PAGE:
Saint Andrew's Abbey - Bruges.
Sint-Andriesabdij - Brugge.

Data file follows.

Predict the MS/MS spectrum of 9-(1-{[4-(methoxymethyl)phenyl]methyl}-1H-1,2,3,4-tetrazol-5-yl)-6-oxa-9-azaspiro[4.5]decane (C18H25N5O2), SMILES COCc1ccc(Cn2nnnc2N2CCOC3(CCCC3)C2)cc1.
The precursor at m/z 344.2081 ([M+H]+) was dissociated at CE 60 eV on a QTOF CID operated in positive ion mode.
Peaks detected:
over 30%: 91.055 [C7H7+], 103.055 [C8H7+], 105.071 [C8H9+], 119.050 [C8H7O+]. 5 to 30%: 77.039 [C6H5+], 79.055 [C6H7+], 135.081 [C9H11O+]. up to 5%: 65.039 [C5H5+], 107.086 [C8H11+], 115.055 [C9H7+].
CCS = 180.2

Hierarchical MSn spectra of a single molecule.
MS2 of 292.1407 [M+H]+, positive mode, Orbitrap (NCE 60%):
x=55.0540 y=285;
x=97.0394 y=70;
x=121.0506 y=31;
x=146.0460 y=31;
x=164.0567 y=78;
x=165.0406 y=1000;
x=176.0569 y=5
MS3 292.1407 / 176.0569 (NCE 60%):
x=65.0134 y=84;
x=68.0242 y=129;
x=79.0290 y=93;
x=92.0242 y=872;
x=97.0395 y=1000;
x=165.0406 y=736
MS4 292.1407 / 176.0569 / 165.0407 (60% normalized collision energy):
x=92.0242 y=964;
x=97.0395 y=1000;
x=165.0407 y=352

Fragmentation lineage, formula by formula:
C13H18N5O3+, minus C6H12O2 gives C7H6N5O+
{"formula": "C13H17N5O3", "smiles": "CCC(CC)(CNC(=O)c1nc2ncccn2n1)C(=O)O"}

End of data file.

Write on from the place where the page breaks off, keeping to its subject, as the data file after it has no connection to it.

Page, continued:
St. Andrew’s Abbey in Bruges is a monastery of Benedictine monks founded in Bruges as a priory in the Sint-Andries district at the beginning of the XIIᵉ century by Robert II of Flanders. This new neo-gothic abbey was to send monks to Brazil in order to revive Benedictine life in that country. Today, some 25 monks live in the abbey according to the rules of Benedict, in the service of God and the Church. The church consists of a main church with a basilical plan, an atrium with a colonnade and a Maria Chapel in the central building. There are several secondary chapels, all decorated in a different style. In 1185, the priory was elevated to the rank of an abbey, which became independent from its mother abbey, Affligem Abbey, in 1188. The abbey faced difficulties during the German occupation in the second half of the XVᵉ century. It also suffered considerable damage caused by the Gueux in the XVIᵉ century. Suppressed during the French Revolution, it was rebuilt a short distance away at the end of the XIXᵉ century, and monastic life was revived by monks from Maredsous Abbey. This new community is missionary: evangelisation work in the Katanga region of Belgian Congo, formation of an apostolic vicar as bishop for the archdiocese of Lubumbashi. Foundations also in Brazil, China, India and elsewhere. This new monastery, located in the Loppem section south of the city of Bruges, is known as St. Andrew’s Abbey in Zevenkerken and is part of the Congregation of the Annunciation.